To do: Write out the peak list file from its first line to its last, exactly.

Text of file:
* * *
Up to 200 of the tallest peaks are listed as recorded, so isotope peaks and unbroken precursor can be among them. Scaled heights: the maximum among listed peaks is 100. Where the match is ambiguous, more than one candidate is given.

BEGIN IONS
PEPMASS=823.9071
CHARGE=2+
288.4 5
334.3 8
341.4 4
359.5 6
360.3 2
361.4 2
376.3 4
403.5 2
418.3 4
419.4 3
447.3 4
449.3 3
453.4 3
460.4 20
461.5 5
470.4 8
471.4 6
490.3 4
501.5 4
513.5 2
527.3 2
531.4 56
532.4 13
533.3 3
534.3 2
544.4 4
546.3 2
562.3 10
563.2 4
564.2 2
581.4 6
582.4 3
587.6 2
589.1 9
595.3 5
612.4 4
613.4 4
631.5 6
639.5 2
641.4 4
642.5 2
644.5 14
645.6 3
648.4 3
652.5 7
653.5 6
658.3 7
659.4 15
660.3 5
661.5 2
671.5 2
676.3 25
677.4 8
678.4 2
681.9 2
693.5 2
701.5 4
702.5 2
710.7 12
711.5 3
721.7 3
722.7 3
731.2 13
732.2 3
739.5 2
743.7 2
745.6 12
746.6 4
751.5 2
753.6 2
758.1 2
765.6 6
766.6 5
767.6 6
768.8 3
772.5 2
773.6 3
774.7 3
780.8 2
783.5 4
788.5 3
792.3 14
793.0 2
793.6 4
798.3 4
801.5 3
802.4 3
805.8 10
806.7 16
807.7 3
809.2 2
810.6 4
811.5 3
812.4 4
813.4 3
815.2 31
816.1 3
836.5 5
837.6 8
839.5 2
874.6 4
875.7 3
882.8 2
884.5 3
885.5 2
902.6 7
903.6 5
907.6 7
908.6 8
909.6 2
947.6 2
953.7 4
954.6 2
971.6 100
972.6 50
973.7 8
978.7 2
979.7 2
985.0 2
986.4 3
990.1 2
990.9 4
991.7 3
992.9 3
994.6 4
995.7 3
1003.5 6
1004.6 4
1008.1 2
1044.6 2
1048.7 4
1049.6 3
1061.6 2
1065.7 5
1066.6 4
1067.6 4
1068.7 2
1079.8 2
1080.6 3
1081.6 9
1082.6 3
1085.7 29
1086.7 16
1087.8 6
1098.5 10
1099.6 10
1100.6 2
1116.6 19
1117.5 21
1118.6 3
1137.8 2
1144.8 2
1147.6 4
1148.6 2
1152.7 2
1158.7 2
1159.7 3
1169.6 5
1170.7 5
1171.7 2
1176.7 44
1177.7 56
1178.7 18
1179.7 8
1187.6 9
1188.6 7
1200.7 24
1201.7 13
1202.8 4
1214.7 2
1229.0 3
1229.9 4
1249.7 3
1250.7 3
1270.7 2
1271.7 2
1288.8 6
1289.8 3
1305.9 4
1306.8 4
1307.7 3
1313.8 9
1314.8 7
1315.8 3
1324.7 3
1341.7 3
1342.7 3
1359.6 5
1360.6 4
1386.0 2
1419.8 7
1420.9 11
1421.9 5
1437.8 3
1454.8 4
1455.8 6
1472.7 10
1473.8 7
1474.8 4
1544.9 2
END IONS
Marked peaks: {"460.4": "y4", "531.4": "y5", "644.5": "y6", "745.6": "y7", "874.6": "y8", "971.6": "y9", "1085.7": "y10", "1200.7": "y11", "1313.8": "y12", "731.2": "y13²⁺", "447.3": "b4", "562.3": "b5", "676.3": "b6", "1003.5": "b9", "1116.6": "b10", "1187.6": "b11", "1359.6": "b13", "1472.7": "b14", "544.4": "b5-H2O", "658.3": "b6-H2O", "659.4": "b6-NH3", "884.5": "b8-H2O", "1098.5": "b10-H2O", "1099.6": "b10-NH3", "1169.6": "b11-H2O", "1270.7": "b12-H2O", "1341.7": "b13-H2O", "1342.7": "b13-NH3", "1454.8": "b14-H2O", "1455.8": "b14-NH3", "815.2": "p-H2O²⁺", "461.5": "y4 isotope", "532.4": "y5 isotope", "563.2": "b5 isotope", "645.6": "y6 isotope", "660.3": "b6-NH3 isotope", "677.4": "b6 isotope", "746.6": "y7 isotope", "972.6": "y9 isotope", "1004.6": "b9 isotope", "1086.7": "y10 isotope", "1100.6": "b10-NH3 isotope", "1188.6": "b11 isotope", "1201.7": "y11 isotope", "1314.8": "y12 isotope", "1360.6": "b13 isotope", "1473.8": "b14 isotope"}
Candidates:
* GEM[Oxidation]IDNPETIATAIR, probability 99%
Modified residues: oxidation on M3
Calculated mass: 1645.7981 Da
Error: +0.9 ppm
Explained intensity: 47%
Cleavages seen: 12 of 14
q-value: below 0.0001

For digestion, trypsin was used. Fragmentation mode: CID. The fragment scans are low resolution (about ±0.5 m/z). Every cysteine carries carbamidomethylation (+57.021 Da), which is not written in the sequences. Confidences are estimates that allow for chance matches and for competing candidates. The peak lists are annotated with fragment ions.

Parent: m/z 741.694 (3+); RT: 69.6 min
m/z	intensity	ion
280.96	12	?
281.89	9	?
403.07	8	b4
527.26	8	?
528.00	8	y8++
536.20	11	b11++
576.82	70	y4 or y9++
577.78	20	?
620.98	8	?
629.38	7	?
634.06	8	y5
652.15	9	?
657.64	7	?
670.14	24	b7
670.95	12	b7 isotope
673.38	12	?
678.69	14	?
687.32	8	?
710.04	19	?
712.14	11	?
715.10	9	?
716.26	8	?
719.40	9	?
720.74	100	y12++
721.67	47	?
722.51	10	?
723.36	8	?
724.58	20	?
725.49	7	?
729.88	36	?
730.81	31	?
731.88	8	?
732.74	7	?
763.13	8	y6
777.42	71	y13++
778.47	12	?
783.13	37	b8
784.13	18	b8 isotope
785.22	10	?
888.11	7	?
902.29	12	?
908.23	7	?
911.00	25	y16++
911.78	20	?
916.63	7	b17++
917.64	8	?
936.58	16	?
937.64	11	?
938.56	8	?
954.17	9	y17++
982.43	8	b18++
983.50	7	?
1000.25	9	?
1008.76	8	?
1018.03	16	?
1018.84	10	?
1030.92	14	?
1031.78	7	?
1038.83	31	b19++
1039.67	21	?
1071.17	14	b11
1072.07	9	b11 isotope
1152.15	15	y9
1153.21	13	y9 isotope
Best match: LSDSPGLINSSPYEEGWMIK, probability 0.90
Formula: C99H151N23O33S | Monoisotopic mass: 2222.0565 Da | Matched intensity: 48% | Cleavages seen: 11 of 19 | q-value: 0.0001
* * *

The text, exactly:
Up to 200 of the tallest peaks are listed as recorded, so isotope peaks and unbroken precursor can be among them. Scaled heights: the maximum among listed peaks is 100. Where the match is ambiguous, more than one candidate is given.

BEGIN IONS
PEPMASS=823.9071
CHARGE=2+
288.4 5
334.3 8
341.4 4
359.5 6
360.3 2
361.4 2
376.3 4
403.5 2
418.3 4
419.4 3
447.3 4
449.3 3
453.4 3
460.4 20
461.5 5
470.4 8
471.4 6
490.3 4
501.5 4
513.5 2
527.3 2
531.4 56
532.4 13
533.3 3
534.3 2
544.4 4
546.3 2
562.3 10
563.2 4
564.2 2
581.4 6
582.4 3
587.6 2
589.1 9
595.3 5
612.4 4
613.4 4
631.5 6
639.5 2
641.4 4
642.5 2
644.5 14
645.6 3
648.4 3
652.5 7
653.5 6
658.3 7
659.4 15
660.3 5
661.5 2
671.5 2
676.3 25
677.4 8
678.4 2
681.9 2
693.5 2
701.5 4
702.5 2
710.7 12
711.5 3
721.7 3
722.7 3
731.2 13
732.2 3
739.5 2
743.7 2
745.6 12
746.6 4
751.5 2
753.6 2
758.1 2
765.6 6
766.6 5
767.6 6
768.8 3
772.5 2
773.6 3
774.7 3
780.8 2
783.5 4
788.5 3
792.3 14
793.0 2
793.6 4
798.3 4
801.5 3
802.4 3
805.8 10
806.7 16
807.7 3
809.2 2
810.6 4
811.5 3
812.4 4
813.4 3
815.2 31
816.1 3
836.5 5
837.6 8
839.5 2
874.6 4
875.7 3
882.8 2
884.5 3
885.5 2
902.6 7
903.6 5
907.6 7
908.6 8
909.6 2
947.6 2
953.7 4
954.6 2
971.6 100
972.6 50
973.7 8
978.7 2
979.7 2
985.0 2
986.4 3
990.1 2
990.9 4
991.7 3
992.9 3
994.6 4
995.7 3
1003.5 6
1004.6 4
1008.1 2
1044.6 2
1048.7 4
1049.6 3
1061.6 2
1065.7 5
1066.6 4
1067.6 4
1068.7 2
1079.8 2
1080.6 3
1081.6 9
1082.6 3
1085.7 29
1086.7 16
1087.8 6
1098.5 10
1099.6 10
1100.6 2
1116.6 19
1117.5 21
1118.6 3
1137.8 2
1144.8 2
1147.6 4
1148.6 2
1152.7 2
1158.7 2
1159.7 3
1169.6 5
1170.7 5
1171.7 2
1176.7 44
1177.7 56
1178.7 18
1179.7 8
1187.6 9
1188.6 7
1200.7 24
1201.7 13
1202.8 4
1214.7 2
1229.0 3
1229.9 4
1249.7 3
1250.7 3
1270.7 2
1271.7 2
1288.8 6
1289.8 3
1305.9 4
1306.8 4
1307.7 3
1313.8 9
1314.8 7
1315.8 3
1324.7 3
1341.7 3
1342.7 3
1359.6 5
1360.6 4
1386.0 2
1419.8 7
1420.9 11
1421.9 5
1437.8 3
1454.8 4
1455.8 6
1472.7 10
1473.8 7
1474.8 4
1544.9 2
END IONS
Marked peaks: {"460.4": "y4", "531.4": "y5", "644.5": "y6", "745.6": "y7", "874.6": "y8", "971.6": "y9", "1085.7": "y10", "1200.7": "y11", "1313.8": "y12", "731.2": "y13²⁺", "447.3": "b4", "562.3": "b5", "676.3": "b6", "1003.5": "b9", "1116.6": "b10", "1187.6": "b11", "1359.6": "b13", "1472.7": "b14", "544.4": "b5-H2O", "658.3": "b6-H2O", "659.4": "b6-NH3", "884.5": "b8-H2O", "1098.5": "b10-H2O", "1099.6": "b10-NH3", "1169.6": "b11-H2O", "1270.7": "b12-H2O", "1341.7": "b13-H2O", "1342.7": "b13-NH3", "1454.8": "b14-H2O", "1455.8": "b14-NH3", "815.2": "p-H2O²⁺", "461.5": "y4 isotope", "532.4": "y5 isotope", "563.2": "b5 isotope", "645.6": "y6 isotope", "660.3": "b6-NH3 isotope", "677.4": "b6 isotope", "746.6": "y7 isotope", "972.6": "y9 isotope", "1004.6": "b9 isotope", "1086.7": "y10 isotope", "1100.6": "b10-NH3 isotope", "1188.6": "b11 isotope", "1201.7": "y11 isotope", "1314.8": "y12 isotope", "1360.6": "b13 isotope", "1473.8": "b14 isotope"}
Candidates:
* GEM[Oxidation]IDNPETIATAIR, probability 99%
Modified residues: oxidation on M3
Calculated mass: 1645.7981 Da
Error: +0.9 ppm
Explained intensity: 47%
Cleavages seen: 12 of 14
q-value: below 0.0001

For digestion, trypsin was used. Fragmentation mode: CID. The fragment scans are low resolution (about ±0.5 m/z). Every cysteine carries carbamidomethylation (+57.021 Da), which is not written in the sequences. Confidences are estimates that allow for chance matches and for competing candidates. The peak lists are annotated with fragment ions.

Parent: m/z 741.694 (3+); RT: 69.6 min
m/z	intensity	ion
280.96	12	?
281.89	9	?
403.07	8	b4
527.26	8	?
528.00	8	y8++
536.20	11	b11++
576.82	70	y4 or y9++
577.78	20	?
620.98	8	?
629.38	7	?
634.06	8	y5
652.15	9	?
657.64	7	?
670.14	24	b7
670.95	12	b7 isotope
673.38	12	?
678.69	14	?
687.32	8	?
710.04	19	?
712.14	11	?
715.10	9	?
716.26	8	?
719.40	9	?
720.74	100	y12++
721.67	47	?
722.51	10	?
723.36	8	?
724.58	20	?
725.49	7	?
729.88	36	?
730.81	31	?
731.88	8	?
732.74	7	?
763.13	8	y6
777.42	71	y13++
778.47	12	?
783.13	37	b8
784.13	18	b8 isotope
785.22	10	?
888.11	7	?
902.29	12	?
908.23	7	?
911.00	25	y16++
911.78	20	?
916.63	7	b17++
917.64	8	?
936.58	16	?
937.64	11	?
938.56	8	?
954.17	9	y17++
982.43	8	b18++
983.50	7	?
1000.25	9	?
1008.76	8	?
1018.03	16	?
1018.84	10	?
1030.92	14	?
1031.78	7	?
1038.83	31	b19++
1039.67	21	?
1071.17	14	b11
1072.07	9	b11 isotope
1152.15	15	y9
1153.21	13	y9 isotope
Best match: LSDSPGLINSSPYEEGWMIK, probability 0.90
Formula: C99H151N23O33S | Monoisotopic mass: 2222.0565 Da | Matched intensity: 48% | Cleavages seen: 11 of 19 | q-value: 0.0001